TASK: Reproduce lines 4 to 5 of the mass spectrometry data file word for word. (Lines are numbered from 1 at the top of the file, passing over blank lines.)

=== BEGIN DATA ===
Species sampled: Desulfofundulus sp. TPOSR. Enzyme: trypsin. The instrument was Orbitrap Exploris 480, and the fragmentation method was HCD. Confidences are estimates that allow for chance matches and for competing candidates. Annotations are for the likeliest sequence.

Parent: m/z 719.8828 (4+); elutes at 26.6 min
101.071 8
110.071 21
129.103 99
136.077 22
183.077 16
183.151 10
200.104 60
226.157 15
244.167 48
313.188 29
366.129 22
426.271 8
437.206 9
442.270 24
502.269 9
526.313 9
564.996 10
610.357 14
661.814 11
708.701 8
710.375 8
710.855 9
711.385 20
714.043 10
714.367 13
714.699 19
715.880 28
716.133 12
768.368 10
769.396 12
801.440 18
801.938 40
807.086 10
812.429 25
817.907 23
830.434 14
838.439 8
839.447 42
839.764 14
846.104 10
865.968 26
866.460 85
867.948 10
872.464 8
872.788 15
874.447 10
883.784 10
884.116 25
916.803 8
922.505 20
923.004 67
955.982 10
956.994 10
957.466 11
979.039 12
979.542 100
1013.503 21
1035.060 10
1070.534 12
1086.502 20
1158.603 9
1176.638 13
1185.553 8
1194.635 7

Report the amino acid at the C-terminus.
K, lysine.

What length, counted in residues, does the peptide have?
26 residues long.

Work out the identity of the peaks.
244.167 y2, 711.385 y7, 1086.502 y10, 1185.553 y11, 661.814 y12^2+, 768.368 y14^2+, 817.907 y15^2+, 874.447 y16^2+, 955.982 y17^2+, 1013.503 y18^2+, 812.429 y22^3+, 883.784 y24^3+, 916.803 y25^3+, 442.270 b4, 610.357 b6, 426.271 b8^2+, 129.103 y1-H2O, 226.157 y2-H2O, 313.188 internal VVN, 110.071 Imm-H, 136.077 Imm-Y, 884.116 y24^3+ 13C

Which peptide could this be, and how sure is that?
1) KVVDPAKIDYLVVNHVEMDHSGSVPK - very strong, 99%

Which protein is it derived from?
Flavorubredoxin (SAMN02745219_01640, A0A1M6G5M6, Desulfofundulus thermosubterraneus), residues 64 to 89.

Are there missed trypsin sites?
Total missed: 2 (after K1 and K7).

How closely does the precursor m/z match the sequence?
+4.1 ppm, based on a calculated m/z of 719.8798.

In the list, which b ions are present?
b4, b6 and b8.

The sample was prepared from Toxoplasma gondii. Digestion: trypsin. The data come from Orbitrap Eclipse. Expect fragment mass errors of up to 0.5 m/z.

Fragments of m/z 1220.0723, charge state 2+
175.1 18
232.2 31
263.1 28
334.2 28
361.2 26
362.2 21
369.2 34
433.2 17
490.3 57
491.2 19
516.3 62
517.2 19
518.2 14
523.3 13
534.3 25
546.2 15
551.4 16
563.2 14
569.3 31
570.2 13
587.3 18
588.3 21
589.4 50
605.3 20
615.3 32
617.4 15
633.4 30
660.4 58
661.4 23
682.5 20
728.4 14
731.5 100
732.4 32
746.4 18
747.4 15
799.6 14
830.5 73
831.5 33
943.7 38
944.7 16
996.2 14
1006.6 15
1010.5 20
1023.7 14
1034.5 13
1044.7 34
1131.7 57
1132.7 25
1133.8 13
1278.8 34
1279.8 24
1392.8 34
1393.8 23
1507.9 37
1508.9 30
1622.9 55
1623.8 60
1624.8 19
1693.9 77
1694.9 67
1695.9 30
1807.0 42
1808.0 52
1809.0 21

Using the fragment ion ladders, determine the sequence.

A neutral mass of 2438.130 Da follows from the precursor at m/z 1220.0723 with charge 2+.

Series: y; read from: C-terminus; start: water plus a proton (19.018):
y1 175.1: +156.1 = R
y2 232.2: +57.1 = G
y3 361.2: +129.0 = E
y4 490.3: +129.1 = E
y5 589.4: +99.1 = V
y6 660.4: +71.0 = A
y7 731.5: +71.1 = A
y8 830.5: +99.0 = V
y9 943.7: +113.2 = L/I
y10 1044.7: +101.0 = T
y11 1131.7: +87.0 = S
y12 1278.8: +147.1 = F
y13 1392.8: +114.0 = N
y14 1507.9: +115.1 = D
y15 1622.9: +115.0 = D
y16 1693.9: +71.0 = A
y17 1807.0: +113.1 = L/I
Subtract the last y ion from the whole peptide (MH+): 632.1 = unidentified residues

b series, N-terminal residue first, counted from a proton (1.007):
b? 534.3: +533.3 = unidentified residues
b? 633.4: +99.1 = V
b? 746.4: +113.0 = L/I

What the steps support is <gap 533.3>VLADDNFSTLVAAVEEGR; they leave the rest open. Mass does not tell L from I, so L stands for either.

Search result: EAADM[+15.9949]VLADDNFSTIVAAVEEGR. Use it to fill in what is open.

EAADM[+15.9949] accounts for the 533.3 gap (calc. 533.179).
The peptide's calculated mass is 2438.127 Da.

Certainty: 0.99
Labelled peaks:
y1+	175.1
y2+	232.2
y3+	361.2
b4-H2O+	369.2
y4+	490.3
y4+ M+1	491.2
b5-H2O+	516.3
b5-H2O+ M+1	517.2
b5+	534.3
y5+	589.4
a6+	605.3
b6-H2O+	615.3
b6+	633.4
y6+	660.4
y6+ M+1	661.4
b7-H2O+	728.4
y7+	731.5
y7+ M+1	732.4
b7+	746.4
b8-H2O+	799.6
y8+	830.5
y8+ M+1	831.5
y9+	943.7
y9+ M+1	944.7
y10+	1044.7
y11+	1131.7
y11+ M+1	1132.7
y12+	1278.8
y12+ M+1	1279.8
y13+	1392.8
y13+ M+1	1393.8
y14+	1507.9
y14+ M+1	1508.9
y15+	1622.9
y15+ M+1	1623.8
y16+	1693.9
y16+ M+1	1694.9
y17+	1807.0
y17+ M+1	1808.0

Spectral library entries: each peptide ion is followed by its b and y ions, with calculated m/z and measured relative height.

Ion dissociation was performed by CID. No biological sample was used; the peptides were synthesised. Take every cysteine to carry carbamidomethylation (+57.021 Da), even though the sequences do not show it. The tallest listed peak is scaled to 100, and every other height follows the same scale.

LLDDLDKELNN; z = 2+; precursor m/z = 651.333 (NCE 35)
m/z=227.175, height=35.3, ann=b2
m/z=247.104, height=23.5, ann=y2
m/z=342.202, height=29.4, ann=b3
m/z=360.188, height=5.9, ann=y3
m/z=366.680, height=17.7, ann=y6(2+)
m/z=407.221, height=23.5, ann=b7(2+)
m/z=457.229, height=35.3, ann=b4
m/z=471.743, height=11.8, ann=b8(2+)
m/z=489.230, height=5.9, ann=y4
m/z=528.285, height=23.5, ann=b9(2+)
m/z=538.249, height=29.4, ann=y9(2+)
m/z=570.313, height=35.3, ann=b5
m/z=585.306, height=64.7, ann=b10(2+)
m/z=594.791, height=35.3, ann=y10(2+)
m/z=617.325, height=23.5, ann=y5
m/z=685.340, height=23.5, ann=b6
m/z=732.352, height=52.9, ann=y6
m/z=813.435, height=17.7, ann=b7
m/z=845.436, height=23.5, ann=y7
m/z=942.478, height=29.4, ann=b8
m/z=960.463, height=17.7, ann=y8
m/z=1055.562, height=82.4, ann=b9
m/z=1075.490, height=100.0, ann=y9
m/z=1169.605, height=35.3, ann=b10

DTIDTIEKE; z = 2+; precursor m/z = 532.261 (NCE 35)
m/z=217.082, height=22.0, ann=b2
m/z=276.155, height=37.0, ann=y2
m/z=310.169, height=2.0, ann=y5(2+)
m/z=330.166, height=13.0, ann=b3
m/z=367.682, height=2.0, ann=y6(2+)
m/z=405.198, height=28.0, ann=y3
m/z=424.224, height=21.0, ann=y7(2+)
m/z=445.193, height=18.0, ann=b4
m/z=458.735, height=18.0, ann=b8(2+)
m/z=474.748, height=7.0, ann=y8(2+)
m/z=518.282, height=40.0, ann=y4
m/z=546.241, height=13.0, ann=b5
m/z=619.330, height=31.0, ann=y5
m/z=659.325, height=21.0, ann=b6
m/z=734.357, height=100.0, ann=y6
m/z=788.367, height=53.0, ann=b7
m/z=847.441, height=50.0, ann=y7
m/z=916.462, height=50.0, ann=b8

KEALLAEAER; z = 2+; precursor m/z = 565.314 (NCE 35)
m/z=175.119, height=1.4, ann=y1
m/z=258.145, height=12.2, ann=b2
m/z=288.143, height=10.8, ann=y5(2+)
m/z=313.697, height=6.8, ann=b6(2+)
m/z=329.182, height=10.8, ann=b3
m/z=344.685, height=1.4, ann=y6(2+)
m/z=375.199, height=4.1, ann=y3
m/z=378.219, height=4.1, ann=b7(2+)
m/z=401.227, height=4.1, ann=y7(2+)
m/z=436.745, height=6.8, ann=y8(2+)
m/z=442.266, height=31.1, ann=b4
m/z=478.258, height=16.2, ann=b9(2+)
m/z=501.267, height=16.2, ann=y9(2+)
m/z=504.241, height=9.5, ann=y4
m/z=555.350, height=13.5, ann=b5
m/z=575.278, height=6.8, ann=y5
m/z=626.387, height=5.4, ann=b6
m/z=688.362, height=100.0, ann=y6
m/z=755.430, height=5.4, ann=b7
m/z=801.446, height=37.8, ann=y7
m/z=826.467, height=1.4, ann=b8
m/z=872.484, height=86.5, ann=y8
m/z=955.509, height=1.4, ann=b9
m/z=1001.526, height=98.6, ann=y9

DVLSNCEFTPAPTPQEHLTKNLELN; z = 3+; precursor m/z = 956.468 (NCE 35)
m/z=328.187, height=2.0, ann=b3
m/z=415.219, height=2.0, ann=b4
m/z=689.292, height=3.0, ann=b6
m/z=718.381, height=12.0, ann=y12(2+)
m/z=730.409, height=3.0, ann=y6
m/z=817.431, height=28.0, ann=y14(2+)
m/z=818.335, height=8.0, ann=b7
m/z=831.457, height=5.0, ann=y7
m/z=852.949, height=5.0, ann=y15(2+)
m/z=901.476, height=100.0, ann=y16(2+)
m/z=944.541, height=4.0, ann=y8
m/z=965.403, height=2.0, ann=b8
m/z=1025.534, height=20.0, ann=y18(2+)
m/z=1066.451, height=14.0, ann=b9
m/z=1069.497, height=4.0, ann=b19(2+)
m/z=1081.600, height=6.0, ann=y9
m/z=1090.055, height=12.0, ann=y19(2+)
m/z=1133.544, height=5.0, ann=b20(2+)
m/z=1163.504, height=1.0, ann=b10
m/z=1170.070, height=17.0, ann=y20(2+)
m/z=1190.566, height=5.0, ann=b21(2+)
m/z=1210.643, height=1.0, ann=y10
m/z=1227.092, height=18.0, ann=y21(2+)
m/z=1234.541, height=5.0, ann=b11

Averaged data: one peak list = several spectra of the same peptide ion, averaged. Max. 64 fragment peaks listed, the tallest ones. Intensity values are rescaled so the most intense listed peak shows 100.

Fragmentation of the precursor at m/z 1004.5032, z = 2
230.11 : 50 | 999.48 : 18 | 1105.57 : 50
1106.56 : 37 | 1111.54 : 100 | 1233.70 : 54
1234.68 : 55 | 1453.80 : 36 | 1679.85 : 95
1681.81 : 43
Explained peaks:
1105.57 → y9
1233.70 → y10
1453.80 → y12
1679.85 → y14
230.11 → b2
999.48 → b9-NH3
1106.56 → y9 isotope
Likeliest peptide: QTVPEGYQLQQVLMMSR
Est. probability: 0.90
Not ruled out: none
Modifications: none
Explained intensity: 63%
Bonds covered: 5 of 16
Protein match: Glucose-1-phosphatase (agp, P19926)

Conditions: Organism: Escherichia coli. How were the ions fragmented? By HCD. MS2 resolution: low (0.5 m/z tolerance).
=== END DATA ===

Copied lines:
110.071 21
129.103 99